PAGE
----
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Connecticut Builders at the Forefront of Zero Energy Home Construction

Posted by Amber Schilberg, on behalf of Energize Connecticut on August 24, 2017
Connecticut Builders at the Forefront of Zero Energy Home Construction
Heinrichs Waystone Farm house.

Since 2009, Connecticut utilities Eversource and United Illuminating have provided a stage for builders to compete and showcase their newly-constructed super energy-efficient homes through Energize Connecticut’s Zero Energy Challenge (ZEC).

The Challenge has kick-started a new era of home building in Connecticut. Builders across the state have embraced the U.S. Department of Energy’s Zero Energy Ready standards and employed various building strategies such as Passive House building principals to meet these standards. Their devotion to transforming the state’s housing market has helped Connecticut earn a spot on Net-Zero Energy Coalition’s “Top 10 Zero Energy States and Provinces in the United States and Canada” list. Additionally, small Connecticut towns outrank major cities like Los Angeles for number of zero-energy homes.

These accomplishments have helped increase zero-energy construction awareness, and allowed Connecticut builders, such as Celebration Green Design & Build, Lehto Design/Build, Brookside Development and many others to flourish and continue to push the boundaries of energy-efficient residential construction, demonstrated by their award-winning 2016 ZEC entries.

Achieving Sustainable Living with Zero-Energy Construction

The Challenge’s 2016 overall winner, the Heinrich’s Waystone Farm, aimed to meet some specific goals, including:

  • Self-sustainability
  • Leaving a small carbon footprint
  • Being “off the grid” (once energy storage becomes more practical)
  • Improving the health and function of the family’s farm
  • Avoiding use of fossil fuels

To achieve these goals, Celebration Green Design & Build utilized the Passive Home building principals to maximize the home’s energy efficiency and gave special considerations to the home’s function as the farm’s homestead during the design process. The result was a home with:

  • A -8 HERS index rating saving the homeowners approximately 70 to 90 percent in annual energy costs
  • An extremely airtight envelope to prevent thermal bridging and minimize conditioned air loss with continuous insulation, even in the home’s cupola – a first for the builder
  • A balanced heat- and moisture-recovery ventilation (HRV) system and a minimal space conditioning system
  • Renewable energy sources – photovoltaic (PV) array and geothermal heat pump
  • A basement root cellar for cold food storage

Creatively Incorporating Zero-Energy on a Budget

Nick Lehto of Lehto Design/Build, a yearly ZEC contestant and experienced zero energy home builder, had specific budget parameters to consider when designing and developing Jeff and Sandy Alexander’s modern farmhouse. Together, they explored ways to creatively incorporate energy-efficiency and sustainable solutions into the home’s design, such as:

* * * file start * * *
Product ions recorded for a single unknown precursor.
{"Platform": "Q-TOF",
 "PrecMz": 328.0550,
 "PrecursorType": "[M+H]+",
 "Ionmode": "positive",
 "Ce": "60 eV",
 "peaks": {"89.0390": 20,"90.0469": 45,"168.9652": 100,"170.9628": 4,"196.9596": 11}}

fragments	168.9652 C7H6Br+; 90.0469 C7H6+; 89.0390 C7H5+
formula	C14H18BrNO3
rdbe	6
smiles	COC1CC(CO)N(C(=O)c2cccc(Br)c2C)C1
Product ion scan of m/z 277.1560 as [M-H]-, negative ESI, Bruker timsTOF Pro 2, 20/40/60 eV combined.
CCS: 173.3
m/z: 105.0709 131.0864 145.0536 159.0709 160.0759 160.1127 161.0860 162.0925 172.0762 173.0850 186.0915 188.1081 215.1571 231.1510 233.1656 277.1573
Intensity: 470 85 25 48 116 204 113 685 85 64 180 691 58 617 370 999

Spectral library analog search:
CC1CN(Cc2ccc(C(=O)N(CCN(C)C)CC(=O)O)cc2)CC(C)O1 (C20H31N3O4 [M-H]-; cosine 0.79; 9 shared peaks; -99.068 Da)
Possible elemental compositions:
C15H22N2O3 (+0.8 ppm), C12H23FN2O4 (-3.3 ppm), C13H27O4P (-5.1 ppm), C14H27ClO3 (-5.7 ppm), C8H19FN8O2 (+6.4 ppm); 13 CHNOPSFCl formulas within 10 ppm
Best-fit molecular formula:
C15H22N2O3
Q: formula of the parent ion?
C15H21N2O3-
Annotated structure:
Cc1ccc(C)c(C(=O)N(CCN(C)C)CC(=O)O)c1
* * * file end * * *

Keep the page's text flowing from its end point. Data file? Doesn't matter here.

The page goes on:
• Developing a streamlined design with the home’s kitchen, dining and great room as the focal point resulting in better air circulation and natural light
  • Constructing 12-inch thick walls for better insulation
  • Incorporating reclaimed airport and farm lighting fixtures, cabinets, countertop and pantry shelving fashioned from reclaimed barn wood
  • Weatherizing the home to withstand the Connecticut climate including a light-colored, standing seam metal roof, snow guards, galvanized steel gutters and a French drain system

Their combined innovative efforts helped achieve a 31 HERS rating before renewables, a 4 HERS rating with renewables, and win the Challenge’s Lowest HERS Index without Renewables category.

Transforming Connecticut’s Housing Market

While most Connecticut zero energy builders focus on custom-home design and building, Brookside Development is tackling the general housing market and creating demand for zero-energy residential construction with its Singer Village development – Connecticut’s first zero energy ready subdivision.

Their challenge: design and construct homes that are affordable enough to compete with the local housing market. Once again, Brookside met that challenge with its most recent home winning the ZEC’s “Most Affordable” category. The developer incorporated into the home:

  • A SunTegra Solar roof system, which operates as both a roof and solar product
  • A high-performance building envelope
  • A domestic water system designed to WaterSense standards
  • Super-efficient HVAC system, hot water, appliances and lights
  • Rain gardens providing storm water management

Additionally with energy-efficiency building information more accessible and an increase in awareness, homeowners are educating themselves on zero-energy construction and overseeing their home’s construction. While ZEC has occasionally had homeowners or novice contractors win in the past, the 2016 Challenge had two amateur general contractors enter the contest and win! Check out our next article for information on their builds.

 

This article is part of a series on Energize Connecticut's Zero Energy Challenge. To read the first blog and to learn more about this challenge, click here.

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